As time ticks away on President Barack Obama's final term—and as Donald Trump prepares to assume the presidency—can Obama be said to have made adequate progress on his commitment, delivered in Prague in 2009, "to seek the peace and security of a world without nuclear weapons?" To be sure, his efforts toward disarmament have been considerable. In 2010, the Defense Department's Nuclear Posture Review reduced the role of nuclear weapons in US national security strategy; ruled out the development of new nuclear warheads; and narrowed the contingencies under which Washington would ever use or threaten to use nuclear weapons. For a while there was talk that Obama would push further, in particular by declaring a no-first-use policy for nuclear weapons. That now seems unlikely. But if he had taken that step—or if any president in the reasonably near future takes that step—would such a policy "qualify as a serious confidence-building measure and a step toward a more peaceful world," as my roundtable partner Ta Minh Tuan believes?
Not according to US allies such as Japan, South Korea, the United Kingdom, and France, all of which have informed the Obama Administration that they would consider a no-first-use policy detrimental to their security. Leading politicians in Seoul are alarmed by no-first-use, and some have broached the idea that South Korea should develop its own nuclear deterrent. Meanwhile, during a US National Security Council meeting in July, Secretary of Defense Ashton Carter and Secretary of State John Kerry reportedly warned that a no-first-use declaration would alarm US allies, undercut Washington's credibility, and send a message of weakness abroad.
I wrote in Round One that President Dwight Eisenhower relied on the threat of nuclear weapons to forestall an invasion of Taiwan by Communist China. This threat helped bring about a cease-fire in the Taiwan Strait that has held since the 1950s. But Beijing's goal of dominating and eventually annexing Taiwan remains unchanged. In the past few decades, China has substantially modernized and expanded its conventional and nuclear military forces. In recent years it has greatly boosted its military capabilities in the South China Sea in order to challenge US supremacy in the Asia-Pacific. Moreover, China has developed advanced anti-access/area-denial capabilities that could inflict severe damage on US forces. These capabilities are intended in part to deter US intervention in a Chinese attack on Taiwan.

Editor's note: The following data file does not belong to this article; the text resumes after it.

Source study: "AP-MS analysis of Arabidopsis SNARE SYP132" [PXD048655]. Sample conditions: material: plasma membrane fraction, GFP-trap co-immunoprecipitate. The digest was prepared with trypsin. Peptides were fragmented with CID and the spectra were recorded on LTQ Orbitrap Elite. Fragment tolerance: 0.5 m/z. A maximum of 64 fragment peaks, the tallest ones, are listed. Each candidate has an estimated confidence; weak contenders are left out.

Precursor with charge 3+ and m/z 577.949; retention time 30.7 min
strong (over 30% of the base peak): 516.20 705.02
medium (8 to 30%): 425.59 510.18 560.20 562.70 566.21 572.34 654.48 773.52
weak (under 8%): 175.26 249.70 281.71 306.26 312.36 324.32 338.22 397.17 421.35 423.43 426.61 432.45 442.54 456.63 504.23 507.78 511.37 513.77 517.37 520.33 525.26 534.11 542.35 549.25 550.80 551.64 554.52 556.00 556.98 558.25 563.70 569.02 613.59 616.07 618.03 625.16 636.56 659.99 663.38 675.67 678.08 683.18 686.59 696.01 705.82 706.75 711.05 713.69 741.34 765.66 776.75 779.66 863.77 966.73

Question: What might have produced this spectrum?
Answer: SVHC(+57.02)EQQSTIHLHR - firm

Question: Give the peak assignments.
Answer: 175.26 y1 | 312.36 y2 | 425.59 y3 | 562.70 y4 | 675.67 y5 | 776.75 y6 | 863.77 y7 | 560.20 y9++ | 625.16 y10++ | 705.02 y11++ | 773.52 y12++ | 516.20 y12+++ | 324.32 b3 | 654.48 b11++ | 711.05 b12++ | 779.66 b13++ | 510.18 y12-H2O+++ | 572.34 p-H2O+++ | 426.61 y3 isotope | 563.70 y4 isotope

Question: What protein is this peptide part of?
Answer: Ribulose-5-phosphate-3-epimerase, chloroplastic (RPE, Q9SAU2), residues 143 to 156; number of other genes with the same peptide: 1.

In Washington, some experts have called for a policy of accommodation with China—"meeting China halfway," or even abandoning Taiwan. These experts' rationale is that, due to China's immense growth in economic and military power, the price of defending Taiwan would be too high for the United States to pay. Against this backdrop, US adoption of a no-first-use policy would likely undermine confidence in Taipei that Washington would come to its aid in time of need. No-first-use would send a misleading signal that the United States no longer had the will to stand up to China. The hawkish Chinese leadership could be emboldened by perceived US weakness to engage in military adventures in Taiwan. The following infamous piece of history is relevant and instructive: When North Korean forces invaded the South in June 1950, neither Joseph Stalin nor Kim Il-sung expected US intervention—because less than six months before, US Secretary of State Dean Acheson had described a US defensive perimeter in the Western Pacific that conspicuously excluded Korea.
In March of this year, Obama repeated his Prague observation that "achieving the security and peace of a world without nuclear weapons will not happen quickly, perhaps not in my lifetime." He went on to say that "no one nation can realize [the] vision [of disarmament] alone. It must be the work of the world." Obama is fully aware that a policy as important and far-reaching as nuclear no-first-use requires broad bipartisan support at home. But Obama was unable to forge consensus on no-first-use even within his own party or administration.
As the American saying goes, "If it ain't broke, don't fix it." For now, US nuclear ambiguity is a sound policy that doesn't need any fixing.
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